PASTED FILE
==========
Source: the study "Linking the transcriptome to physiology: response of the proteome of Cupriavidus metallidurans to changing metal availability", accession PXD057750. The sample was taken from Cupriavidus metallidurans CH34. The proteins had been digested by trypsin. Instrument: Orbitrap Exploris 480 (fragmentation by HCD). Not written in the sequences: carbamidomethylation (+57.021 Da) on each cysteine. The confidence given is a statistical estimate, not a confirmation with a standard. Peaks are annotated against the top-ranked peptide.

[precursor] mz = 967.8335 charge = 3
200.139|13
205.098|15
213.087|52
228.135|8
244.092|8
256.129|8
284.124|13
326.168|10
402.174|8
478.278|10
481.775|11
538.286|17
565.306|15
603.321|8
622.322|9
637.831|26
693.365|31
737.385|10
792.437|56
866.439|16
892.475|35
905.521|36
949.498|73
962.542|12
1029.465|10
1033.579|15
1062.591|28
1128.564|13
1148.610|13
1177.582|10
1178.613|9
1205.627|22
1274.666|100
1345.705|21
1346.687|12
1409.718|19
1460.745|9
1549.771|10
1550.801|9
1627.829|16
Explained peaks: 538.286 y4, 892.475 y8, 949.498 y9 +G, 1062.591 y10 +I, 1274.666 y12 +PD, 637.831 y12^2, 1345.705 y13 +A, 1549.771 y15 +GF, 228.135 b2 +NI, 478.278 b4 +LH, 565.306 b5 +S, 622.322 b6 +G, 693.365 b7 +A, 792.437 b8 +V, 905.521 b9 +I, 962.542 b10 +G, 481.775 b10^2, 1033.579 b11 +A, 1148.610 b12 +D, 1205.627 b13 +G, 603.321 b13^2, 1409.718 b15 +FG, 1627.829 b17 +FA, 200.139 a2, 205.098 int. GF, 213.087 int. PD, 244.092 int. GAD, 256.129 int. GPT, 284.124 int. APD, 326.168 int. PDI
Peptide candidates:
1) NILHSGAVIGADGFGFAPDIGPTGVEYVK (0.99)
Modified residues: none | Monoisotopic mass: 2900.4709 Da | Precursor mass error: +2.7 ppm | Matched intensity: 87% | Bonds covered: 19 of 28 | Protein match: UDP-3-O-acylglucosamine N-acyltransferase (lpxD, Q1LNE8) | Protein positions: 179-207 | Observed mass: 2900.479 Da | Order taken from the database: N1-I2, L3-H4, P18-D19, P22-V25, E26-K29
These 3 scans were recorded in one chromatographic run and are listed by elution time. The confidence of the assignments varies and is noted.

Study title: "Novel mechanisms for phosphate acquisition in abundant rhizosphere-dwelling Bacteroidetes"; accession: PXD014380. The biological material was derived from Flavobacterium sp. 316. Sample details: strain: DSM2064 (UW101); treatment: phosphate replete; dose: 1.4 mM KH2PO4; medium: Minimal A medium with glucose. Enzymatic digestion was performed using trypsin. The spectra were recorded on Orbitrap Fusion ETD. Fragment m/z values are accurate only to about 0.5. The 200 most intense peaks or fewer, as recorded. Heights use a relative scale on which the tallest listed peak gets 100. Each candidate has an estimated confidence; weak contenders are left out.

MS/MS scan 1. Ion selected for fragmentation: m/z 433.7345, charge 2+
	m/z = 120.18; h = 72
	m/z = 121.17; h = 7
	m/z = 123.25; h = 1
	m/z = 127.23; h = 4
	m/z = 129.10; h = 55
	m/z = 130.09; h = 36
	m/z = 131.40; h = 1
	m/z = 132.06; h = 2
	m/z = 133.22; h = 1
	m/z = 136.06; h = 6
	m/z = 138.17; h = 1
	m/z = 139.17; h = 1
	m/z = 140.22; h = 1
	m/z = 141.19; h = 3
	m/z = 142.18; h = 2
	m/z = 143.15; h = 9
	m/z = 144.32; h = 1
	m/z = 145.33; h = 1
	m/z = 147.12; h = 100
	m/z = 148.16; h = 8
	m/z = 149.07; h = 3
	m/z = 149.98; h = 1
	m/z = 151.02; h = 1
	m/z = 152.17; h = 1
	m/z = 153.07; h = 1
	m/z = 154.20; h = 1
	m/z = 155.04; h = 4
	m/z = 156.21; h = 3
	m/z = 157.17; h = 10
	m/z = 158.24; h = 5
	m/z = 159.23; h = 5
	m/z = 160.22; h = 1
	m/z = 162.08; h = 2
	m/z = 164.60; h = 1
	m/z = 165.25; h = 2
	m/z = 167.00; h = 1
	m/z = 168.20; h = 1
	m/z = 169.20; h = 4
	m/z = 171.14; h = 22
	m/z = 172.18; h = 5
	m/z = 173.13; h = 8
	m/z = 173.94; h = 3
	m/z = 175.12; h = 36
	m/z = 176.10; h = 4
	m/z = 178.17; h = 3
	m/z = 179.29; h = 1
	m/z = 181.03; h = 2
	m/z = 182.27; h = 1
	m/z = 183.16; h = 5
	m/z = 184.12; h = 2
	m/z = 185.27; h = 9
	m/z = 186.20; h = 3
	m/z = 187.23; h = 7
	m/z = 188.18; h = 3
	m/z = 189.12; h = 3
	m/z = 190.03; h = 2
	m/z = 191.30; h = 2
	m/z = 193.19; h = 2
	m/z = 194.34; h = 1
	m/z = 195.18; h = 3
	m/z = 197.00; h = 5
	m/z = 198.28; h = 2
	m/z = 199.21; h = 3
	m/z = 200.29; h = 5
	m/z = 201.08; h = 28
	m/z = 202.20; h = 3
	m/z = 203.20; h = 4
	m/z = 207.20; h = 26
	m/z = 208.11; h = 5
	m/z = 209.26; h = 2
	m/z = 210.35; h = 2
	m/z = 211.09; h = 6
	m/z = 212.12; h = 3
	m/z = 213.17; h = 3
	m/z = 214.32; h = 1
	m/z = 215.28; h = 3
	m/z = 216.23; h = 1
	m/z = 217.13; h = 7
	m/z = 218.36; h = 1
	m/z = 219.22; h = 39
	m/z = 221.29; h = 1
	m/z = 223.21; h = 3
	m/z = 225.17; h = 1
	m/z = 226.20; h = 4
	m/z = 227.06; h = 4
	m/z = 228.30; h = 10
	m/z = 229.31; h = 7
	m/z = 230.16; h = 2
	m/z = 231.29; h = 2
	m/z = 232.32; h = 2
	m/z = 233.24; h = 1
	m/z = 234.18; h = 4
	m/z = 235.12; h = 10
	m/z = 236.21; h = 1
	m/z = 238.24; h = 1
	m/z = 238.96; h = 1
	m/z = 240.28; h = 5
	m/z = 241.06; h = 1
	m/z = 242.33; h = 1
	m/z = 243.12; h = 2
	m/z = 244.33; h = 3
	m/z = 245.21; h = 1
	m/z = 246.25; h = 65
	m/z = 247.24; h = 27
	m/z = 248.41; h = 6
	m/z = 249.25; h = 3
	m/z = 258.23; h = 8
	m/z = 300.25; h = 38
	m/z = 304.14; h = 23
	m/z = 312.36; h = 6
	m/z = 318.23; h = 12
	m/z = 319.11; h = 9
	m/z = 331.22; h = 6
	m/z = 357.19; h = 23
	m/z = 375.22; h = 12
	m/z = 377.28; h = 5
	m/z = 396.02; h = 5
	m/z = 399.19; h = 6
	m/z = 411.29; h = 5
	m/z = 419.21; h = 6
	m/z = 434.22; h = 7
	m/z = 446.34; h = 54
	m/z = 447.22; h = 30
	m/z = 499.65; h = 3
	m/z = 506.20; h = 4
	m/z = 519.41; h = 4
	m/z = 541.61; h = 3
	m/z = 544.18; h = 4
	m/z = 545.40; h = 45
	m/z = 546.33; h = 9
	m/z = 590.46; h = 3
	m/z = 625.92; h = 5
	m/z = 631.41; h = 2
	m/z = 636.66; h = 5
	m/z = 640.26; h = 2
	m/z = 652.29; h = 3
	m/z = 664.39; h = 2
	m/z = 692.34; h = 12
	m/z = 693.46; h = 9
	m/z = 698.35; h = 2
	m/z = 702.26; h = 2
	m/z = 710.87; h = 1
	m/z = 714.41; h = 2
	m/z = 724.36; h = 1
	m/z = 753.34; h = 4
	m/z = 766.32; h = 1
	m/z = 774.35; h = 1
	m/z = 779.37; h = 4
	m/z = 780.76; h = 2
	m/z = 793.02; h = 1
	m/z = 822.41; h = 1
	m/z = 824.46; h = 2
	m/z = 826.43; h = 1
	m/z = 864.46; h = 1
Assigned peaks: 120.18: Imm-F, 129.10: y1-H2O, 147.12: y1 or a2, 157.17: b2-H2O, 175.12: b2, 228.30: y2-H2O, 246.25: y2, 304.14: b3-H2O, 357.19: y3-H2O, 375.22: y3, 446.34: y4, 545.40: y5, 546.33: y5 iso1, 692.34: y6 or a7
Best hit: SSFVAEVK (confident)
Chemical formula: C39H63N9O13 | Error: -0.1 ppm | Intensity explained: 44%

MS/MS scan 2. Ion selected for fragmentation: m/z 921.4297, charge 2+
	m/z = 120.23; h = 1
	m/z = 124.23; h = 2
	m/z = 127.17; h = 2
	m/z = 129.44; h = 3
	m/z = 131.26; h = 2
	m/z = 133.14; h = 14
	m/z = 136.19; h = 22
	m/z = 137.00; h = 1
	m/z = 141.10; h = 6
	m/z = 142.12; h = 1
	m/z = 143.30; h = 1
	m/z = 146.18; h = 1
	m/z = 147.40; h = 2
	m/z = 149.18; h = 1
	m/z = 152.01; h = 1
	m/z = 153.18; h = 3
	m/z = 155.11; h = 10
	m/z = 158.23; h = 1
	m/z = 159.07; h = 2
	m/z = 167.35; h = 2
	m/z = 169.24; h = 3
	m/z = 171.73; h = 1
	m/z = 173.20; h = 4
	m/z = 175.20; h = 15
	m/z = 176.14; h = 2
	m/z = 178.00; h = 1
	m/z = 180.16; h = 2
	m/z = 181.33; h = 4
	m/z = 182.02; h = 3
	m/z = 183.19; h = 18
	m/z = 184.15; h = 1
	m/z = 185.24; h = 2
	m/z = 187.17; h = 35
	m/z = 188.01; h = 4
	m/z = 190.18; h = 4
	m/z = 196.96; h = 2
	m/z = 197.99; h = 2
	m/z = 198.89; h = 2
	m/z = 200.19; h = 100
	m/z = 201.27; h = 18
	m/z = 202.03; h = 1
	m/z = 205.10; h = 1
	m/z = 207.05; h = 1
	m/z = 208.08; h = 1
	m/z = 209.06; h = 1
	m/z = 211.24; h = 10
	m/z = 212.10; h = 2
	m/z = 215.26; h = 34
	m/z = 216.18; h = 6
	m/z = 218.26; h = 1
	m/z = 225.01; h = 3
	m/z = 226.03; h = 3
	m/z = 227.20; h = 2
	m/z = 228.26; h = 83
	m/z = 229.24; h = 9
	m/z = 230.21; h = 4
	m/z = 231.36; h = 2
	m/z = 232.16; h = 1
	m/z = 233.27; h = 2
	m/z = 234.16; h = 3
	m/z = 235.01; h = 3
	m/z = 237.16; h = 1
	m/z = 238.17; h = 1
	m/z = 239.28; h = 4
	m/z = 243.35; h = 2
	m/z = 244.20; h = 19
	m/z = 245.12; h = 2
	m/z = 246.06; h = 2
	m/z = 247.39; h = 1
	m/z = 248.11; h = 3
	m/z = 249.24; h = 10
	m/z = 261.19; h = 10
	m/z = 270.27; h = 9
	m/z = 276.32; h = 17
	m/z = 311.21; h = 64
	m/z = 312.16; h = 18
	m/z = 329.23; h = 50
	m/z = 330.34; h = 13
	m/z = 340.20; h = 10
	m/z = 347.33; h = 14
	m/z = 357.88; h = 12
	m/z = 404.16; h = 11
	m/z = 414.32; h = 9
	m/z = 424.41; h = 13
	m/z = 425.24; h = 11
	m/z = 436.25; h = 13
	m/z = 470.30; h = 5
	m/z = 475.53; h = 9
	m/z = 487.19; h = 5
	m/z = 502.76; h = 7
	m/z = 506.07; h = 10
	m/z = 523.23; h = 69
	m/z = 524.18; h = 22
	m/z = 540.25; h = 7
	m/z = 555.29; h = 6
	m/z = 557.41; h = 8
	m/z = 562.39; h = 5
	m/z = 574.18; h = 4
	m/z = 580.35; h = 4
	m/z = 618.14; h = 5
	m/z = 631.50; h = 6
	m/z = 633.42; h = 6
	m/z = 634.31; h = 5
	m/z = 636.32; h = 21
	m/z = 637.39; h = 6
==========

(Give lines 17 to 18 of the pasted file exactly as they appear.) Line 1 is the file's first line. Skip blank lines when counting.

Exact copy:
622.322|9
637.831|26